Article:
The world record price for a North American textile was smashed to smithereens at John Moran Auctioneers in Pasadena, California on 19 June 2012 when a Classic Navajo First-Phase Chief-style wearing blanket was bought for $1.8 million.
The Chantland Blanket, woven in the mid-19th century from handspun wool in natural ivory, dark brown and black, as well as indigo-dyed blue and lac-dyed red, is in good condition, of exceptional rarity (and beauty), and has exemplary provenance. It was consigned to Moran’s by a descendant of a Johan Tjentland, later known as John Chantland, a Norwegian settler who owned a dry goods store in Mayville, Dakota Territory, who traded for it in the 1870s. Since then, it has remained in the family’s possession, never exhibited and unwashed, until the present day.
Considered the ‘holy grail’ of Navajo textile collectors, in the 1870s Classic First Phase blankets sold for around $100 to $150, a large sum for the time. Today, fewer than a hundred are known to exist, and only four other examples incorporating lac-dyed red stripes are known outside of public collections, including an almost identical blanket, possibly by the same weaver, in the Smithsonian Institution’s National Museum of the American Indian, Washington, DC.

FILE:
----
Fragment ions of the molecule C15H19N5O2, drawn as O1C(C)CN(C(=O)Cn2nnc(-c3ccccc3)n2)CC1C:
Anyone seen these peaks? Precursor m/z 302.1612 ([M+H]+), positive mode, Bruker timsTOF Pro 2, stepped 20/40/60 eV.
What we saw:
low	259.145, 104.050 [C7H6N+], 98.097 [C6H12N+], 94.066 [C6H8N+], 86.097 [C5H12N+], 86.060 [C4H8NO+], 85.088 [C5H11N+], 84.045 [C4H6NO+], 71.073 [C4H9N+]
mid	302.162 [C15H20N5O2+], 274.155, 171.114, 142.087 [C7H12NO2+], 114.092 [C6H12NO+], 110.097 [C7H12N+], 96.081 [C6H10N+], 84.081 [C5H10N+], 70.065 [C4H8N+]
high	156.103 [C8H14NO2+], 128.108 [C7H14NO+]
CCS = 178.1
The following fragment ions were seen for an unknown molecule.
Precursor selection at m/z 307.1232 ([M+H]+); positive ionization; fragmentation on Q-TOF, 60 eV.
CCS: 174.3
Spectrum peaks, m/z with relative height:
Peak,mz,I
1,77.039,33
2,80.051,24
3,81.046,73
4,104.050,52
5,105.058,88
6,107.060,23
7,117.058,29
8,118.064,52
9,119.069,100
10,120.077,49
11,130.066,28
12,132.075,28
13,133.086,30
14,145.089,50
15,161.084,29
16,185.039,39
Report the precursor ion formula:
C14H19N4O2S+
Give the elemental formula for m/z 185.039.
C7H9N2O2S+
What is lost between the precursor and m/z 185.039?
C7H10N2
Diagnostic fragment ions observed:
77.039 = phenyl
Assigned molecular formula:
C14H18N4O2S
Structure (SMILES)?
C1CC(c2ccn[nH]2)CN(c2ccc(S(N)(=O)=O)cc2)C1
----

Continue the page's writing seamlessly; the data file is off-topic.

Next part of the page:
At almost ten times Moran’s upper estimate ($100-200,000), the price paid triples the previous highest amount at auction for a Classic (pre-1860) Navajo blanket, the $522,500 paid at Sotheby’s New York in November 1989 for a similar Navajo ‘bayeta’ First Phase Chief’s blanket from the Janss Collection . It is also the second-highest sum ever paid at auction for a Native American artefact of any type – an Oglala Sioux war shirt that soared to $2,658,500 at SNY in May 2011.Private sales of Classic Navajo blankets have approached the $1 million mark, but never surpassed it.
We have a large and expanding collection of Navajo weaving but at more affordable pricing.